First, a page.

After a soft knock on it, the door opened silently. The man in question strode into the room, filling it with his presence. She had always known him to be a handsome lad, but at just twenty-two, he had become devastatingly attractive.

As he strode to her bed with long-legged strides, she studied him with fond eyes. At six feet four, he towered over her, staring down at her with those piercing, unreadable blue eyes that reminded her of the ocean. His brown slashing brows creased in a frown. His lithe and lean frame was a testament to his strength. She reached up a thin hand to cup his angular clean-shaven chin as he sat beside her. Just like his ancestors who he shared aristocratic features with, he had deep-set eyes, aquiline nose, and a strong jaw.

“How are you today, Aunt Agnes?” he questioned in his deep masculine tones.

“As well as I can be given the situation,” she answered lightly.

A tightening in his jaw was the only indication he gave that he was troubled by her unfortunate circumstance. He had been doing an excellent job of hiding his distress over her condition, but she saw the worry lines creasing his face at times when he thought she was sleeping, or wasn’t looking.

“I came to inform you that I’m off to London.”


She hoped to God that he didn’t read the concern in her eyes. Whenever he made a trip to London, she would worry until he got back. A man of his vast wealth—though a lot of people weren’t aware of it—could easily fall prey to a life of debauchery.

He was already seen as a dandy because of his style of dressing. Although she didn’t understand what was wrong with a man preferring to wear trousers to breeches. Hudson was quite a stylish fellow with a clean cravat always tied around his neck.

One of her friends had once compared him to an elegant feline. Agnes had laughed because the woman knew nothing of her nephew. While Hudson was mild-mannered with relaxed moves, he could move very fast when riled. She had witnessed it a number of times.

Most people usually had the wrong impression about her nephew. Society saw him as a libertine, a never-do-well just enjoying his family’s wealth, but they had no idea he was a very brilliant man who had invested wisely and had two inheritances courtesy of his uncle. As the fourth son in his family, he hadn’t amassed great family wealth, but he was doing remarkably well on his own.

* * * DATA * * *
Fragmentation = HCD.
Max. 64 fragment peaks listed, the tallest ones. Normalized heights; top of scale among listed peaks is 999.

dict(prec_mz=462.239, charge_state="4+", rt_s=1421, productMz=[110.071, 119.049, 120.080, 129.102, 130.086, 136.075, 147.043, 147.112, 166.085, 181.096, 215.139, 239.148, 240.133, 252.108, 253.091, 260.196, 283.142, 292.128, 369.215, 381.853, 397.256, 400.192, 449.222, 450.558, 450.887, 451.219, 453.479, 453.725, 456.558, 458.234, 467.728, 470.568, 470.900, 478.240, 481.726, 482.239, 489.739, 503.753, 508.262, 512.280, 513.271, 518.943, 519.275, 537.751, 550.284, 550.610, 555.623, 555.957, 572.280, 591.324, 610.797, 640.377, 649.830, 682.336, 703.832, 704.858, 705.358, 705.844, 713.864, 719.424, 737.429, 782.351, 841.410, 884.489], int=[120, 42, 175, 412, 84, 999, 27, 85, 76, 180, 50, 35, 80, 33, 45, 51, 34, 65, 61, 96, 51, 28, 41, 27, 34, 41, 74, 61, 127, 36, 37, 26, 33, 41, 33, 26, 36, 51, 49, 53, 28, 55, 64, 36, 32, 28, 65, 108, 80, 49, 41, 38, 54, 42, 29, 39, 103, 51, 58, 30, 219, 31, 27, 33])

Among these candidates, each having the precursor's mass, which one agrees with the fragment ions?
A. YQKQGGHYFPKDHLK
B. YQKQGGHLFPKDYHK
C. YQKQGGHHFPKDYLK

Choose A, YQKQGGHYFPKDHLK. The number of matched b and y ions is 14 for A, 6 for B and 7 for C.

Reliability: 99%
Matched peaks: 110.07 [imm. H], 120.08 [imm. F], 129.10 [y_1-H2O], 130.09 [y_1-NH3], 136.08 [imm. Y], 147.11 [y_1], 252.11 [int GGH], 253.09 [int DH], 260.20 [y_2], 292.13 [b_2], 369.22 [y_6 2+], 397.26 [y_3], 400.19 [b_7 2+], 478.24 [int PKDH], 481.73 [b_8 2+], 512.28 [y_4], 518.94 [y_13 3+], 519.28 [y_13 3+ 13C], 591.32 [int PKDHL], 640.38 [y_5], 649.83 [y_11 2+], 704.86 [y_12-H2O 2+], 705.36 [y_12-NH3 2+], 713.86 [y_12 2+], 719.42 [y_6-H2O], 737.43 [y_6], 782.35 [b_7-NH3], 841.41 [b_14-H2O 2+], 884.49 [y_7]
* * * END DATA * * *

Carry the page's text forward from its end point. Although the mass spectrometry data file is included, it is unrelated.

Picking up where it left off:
Therein lay her fears. The boy had done so well for himself that she feared that he might just gamble it all away. Not that she had heard any rumour about him being a habitual visitor to a gaming parlour, but it took only one visit to get hooked. She should know because her late uncle had done so and lived to regret it.

“I wanted it to be a surprise, but I might as well just tell you now.” Hudson lifted her hand to his lips as a small smile graced his face.

Her brows arched. “What are you talking about, dear boy?”

“A woman has agreed to my proposal. I’m heading to London to get a special license so we can be wed immediately.”

A smile to rival the sun spanned across Agnes’s face. Dear God, this was what she had been praying for, that Hudson would finally settle down and become a man.


The bright smile that crossed his aunt’s face made Hudson Danvers believe that all his efforts to get married were well worth it. She clasped her thin hands in his. Tears of joys glazed her eyes, which brought a thick emotion clogging his throat.

It was all for her. Even if he wished he had made another match, seeing how happy his words had made his aunt brought him joy. She was the only woman in the world he would go to the extreme for.

“Hudson, I don’t know what to say,” she finally said in a small voice.